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J Epidemiol Community Health. 2014 Oct;68(10):971-8. doi: 10.1136/jech-2014-203844. Epub 2014 Jun 25.

Physical health and gender as risk factors for usage of services for mental illness.

Author information

  • 1Centre for Research on Inner City Health at The Keenan Research Centre in the Li Ka Shing Knowledge Institute of St. Michael's Hospital, Toronto, Ontario, Canada Institute for Clinical Evaluative Sciences, Toronto, Ontario, Canada Dalla Lana School of Public Health, University of Toronto, Toronto, Ontario, Canada.
  • 2Centre for Research on Inner City Health at The Keenan Research Centre in the Li Ka Shing Knowledge Institute of St. Michael's Hospital, Toronto, Ontario, Canada.
  • 3Institute for Clinical Evaluative Sciences, Toronto, Ontario, Canada Department of Family and Community Medicine, University of Toronto, Toronto, Ontario, Canada.
  • 4Centre for Research on Inner City Health at The Keenan Research Centre in the Li Ka Shing Knowledge Institute of St. Michael's Hospital, Toronto, Ontario, Canada Institute for Clinical Evaluative Sciences, Toronto, Ontario, Canada Department of Health, Aging and Society, McMaster University, Ontario, Canada.
  • 5Centre for Research on Inner City Health at The Keenan Research Centre in the Li Ka Shing Knowledge Institute of St. Michael's Hospital, Toronto, Ontario, Canada Institute for Clinical Evaluative Sciences, Toronto, Ontario, Canada Dalla Lana School of Public Health, University of Toronto, Toronto, Ontario, Canada Department of Family and Community Medicine, University of Toronto, Toronto, Ontario, Canada Department of Family and Community Medicine, St. Michael's Hospital, Toronto, Ontario, Canada.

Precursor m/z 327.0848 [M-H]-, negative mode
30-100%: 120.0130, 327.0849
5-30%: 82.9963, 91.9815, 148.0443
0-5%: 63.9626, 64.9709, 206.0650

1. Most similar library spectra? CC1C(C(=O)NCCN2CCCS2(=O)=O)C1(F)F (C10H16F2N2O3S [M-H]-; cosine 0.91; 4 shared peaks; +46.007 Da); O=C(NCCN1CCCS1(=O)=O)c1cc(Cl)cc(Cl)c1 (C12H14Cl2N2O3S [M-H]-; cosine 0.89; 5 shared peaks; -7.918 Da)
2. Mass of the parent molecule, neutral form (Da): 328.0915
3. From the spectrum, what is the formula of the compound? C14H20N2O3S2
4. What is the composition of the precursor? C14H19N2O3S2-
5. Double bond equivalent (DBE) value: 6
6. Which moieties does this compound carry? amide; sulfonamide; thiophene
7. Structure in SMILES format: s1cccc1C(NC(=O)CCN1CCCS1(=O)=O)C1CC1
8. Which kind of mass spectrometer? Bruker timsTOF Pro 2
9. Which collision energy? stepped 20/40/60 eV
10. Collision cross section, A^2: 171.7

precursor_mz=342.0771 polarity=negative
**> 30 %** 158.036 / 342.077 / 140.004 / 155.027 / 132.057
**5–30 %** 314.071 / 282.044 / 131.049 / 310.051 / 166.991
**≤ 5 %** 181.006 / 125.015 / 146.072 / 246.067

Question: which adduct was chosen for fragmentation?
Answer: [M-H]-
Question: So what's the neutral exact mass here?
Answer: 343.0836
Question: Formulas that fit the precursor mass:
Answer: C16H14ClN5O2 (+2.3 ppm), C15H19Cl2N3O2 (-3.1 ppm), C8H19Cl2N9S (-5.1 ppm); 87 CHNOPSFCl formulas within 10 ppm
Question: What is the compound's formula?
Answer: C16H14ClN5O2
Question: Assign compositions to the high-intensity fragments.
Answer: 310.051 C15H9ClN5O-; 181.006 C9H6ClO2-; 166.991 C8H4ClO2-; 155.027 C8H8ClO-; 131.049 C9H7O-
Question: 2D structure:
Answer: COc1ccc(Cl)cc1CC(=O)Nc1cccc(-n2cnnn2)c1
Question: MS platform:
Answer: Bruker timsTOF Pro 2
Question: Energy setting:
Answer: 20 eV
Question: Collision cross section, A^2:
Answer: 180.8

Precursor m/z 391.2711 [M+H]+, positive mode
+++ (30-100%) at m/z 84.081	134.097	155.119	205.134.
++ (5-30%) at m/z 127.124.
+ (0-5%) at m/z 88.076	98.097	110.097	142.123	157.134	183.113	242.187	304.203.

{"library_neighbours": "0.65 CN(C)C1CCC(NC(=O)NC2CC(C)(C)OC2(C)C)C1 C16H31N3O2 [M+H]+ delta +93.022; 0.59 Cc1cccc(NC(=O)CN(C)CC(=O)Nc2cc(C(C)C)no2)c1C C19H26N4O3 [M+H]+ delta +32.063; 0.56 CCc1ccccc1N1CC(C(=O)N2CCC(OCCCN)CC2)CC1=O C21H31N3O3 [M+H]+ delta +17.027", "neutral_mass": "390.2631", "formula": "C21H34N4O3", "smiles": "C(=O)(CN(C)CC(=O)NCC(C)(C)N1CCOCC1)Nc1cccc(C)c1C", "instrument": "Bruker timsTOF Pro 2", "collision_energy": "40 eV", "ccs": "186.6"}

Abstract

BACKGROUND:

People with comorbid mental and physical illness (PI) experience worse health, inadequate care and increased mortality relative to those without mental illness (MI). The role of gender in this relationship is not fully understood. This study examined gender differences in onset of mental health service usage among people with physical illness (COPD, asthma, hypertension and type II diabetes) compared with a control cohort.

METHODS:

We used a unique linked dataset consisting of the 2000-2001 Canadian Community Health Survey and medical records (n=17 050) to examine risk of onset of MI among those with and without PI among Ontario residents (18-74 years old) over a 10-year period (2002-2011). Adjusted COX proportional survival analysis was conducted.

RESULTS:

Unadjusted use of MI medical services in the PI cohort was 55.6% among women and 44.7% (p=0.0001) among men; among controls 48.1% of the women and 36.7% of the men used MI medical services (p=0.0001). The relative risk of usage among women in the PI group relative to controls was 1.16. Among men, the relative risk was 1.22. Women were 1.45 times more likely to use MI medical services relative to men (HR=1.45, CI 1.35 to 1.55). Respondents in the PI cohort were 1.32 times more likely to use MI medical services (HR=1.32, CI 1.23 to 1.42) relative to controls. Women in the PI cohort used MI medical services 6.4 months earlier than PI males (p=0.0059). In the adjusted model, women with PI were most likely to use MI medical services, followed by women controls, men with PI and men controls. There was no significant interaction between gender and PI cohort.

CONCLUSIONS:

Further, gender-based research focusing on onset of usage of MI services among those with and without chronic health problems will enable better understanding of gender-based health disparities to improve healthcare quality, delivery and public health policy.

KEYWORDS:

Chronic DI; Cohort studies; Gender; Health Services; Mental Health

PMID:
24970764
PMCID:
PMC4174114
DOI:
10.1136/jech-2014-203844
[PubMed - indexed for MEDLINE]
Free PMC Article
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